During January and February 2017 there were three distinct periods of severe or extreme heat that affected eastern Australia. This study explores the impacts of the heatwaves in February 2017 on residents and businesses in Western Sydney, New South Wales (NSW). In this heatwave, the average temperature across NSW was 42.4°C on 10 February and 44.0°C on 11 February. In Parramatta North, the temperature reached 44.5°C, setting a new February peak temperature record, while Penrith reached 46.9°C on 11 February. The Heatwave Service at the Bureau of Meteorology (BoM) provided forecasts and monitored conditions during this heatwave, and these forecasts were further disseminated by other agencies and organisations, as well as through the media. A telephone survey of 100 residents and 60 businesses in Western Sydney was conducted shortly after the heatwave to better understand the impacts of heatwaves, how heatwave warnings were used by residents and businesses in affected locations, what preparedness or protective actions were taken, and what further information and mediums residents and businesses would like to receive in future events. Key findings include that most residents and businesses consider heatwave to be a high or extreme risk, and that their main concerns were the likely impacts on health and wellbeing of themselves, family members, or employees. The main impacts on residents of the February heat event included personal discomfort, feeling unwell, and concern for electricity costs. The impacts on businesses varied, with some noting minimal effects, and others describing impacts on productivity and turnover, and adjustments to their work to ensure worker safety in extreme heat. The main coping strategies used by both residents and businesses are air-conditioning and fans. Around 70% of residents and 78% of businesses received warning of the heatwave, and this was primarily through traditional media (e.g., TV or radio). Of these, 64% of residents and approximately 50% of businesses took actions to reduce the likely impact of the heat, such as rescheduling activities and providing advice to staff. Suggested ways to support better preparedness and reduce the likelihood or severity of impacts tended to focus on reducing vulnerability through improved home and workplace design and reducing vulnerability due social or economic factors. Specific suggestions from residents included subsidies for installing air-conditioning or solar panels, subsidies for electricity, and ensuring that elderly and low-income residents have affordable ways to keep cool during heatwaves.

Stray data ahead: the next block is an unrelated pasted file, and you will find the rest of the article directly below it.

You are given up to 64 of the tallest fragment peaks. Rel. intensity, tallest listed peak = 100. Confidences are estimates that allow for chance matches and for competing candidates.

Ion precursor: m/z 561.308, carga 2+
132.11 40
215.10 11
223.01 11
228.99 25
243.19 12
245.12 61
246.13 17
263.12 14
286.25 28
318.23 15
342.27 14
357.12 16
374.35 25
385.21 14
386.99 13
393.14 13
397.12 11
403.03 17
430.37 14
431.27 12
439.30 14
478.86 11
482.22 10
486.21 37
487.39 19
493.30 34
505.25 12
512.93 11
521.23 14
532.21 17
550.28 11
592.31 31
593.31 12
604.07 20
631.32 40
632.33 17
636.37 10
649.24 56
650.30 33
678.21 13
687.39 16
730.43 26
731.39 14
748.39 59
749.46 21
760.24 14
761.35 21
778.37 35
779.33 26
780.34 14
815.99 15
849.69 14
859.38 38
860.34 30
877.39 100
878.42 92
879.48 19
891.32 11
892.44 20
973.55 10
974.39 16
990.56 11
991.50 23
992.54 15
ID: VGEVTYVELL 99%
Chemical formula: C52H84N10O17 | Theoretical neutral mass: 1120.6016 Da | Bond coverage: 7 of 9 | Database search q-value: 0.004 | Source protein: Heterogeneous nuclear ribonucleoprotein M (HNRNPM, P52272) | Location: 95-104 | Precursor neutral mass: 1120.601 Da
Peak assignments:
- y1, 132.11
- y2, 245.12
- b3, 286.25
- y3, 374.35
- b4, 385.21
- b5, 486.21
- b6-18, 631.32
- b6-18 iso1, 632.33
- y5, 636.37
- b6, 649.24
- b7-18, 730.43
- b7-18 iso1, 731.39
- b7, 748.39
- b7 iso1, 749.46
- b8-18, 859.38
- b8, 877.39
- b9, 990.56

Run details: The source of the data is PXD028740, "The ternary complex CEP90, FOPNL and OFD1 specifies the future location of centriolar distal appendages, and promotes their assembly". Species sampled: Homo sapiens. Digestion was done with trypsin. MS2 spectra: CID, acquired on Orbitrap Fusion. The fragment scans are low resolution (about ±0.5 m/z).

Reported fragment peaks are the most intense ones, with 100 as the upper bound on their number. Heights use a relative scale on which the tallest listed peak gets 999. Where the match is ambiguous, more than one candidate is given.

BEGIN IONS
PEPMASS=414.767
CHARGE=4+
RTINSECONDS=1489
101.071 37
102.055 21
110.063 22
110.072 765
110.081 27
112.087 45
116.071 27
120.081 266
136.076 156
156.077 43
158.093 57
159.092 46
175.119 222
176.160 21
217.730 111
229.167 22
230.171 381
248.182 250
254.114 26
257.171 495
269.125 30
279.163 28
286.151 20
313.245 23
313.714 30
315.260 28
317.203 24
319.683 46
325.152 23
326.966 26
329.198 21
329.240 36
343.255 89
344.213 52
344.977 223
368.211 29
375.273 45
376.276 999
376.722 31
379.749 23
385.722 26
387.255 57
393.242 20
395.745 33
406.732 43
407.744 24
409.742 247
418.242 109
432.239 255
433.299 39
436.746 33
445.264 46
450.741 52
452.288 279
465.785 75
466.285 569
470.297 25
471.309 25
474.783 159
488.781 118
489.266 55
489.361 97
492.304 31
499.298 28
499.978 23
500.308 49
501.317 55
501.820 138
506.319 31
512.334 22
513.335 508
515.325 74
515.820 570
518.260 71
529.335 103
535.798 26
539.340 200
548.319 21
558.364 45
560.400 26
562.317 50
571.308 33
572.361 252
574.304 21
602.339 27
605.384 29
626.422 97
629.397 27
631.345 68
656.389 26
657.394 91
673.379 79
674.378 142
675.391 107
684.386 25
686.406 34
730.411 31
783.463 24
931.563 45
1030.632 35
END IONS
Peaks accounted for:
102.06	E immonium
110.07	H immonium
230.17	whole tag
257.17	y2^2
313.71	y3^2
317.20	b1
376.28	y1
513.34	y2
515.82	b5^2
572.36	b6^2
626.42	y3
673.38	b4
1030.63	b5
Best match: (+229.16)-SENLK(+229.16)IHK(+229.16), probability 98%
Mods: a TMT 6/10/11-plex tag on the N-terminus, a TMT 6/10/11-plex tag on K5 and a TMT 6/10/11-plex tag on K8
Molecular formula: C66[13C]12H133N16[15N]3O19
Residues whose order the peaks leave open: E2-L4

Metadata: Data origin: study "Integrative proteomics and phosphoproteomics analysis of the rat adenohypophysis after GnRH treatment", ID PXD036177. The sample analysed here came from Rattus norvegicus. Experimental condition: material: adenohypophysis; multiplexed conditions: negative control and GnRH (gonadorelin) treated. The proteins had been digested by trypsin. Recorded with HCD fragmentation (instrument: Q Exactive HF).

|Place of Publication||Melbourne|
|Publisher||Bushfire and Natural Hazards CRC|
|Commissioning body||Bureau of Meteorology|
|Number of pages||26|
|Publication status||Published - 19 Jul 2017|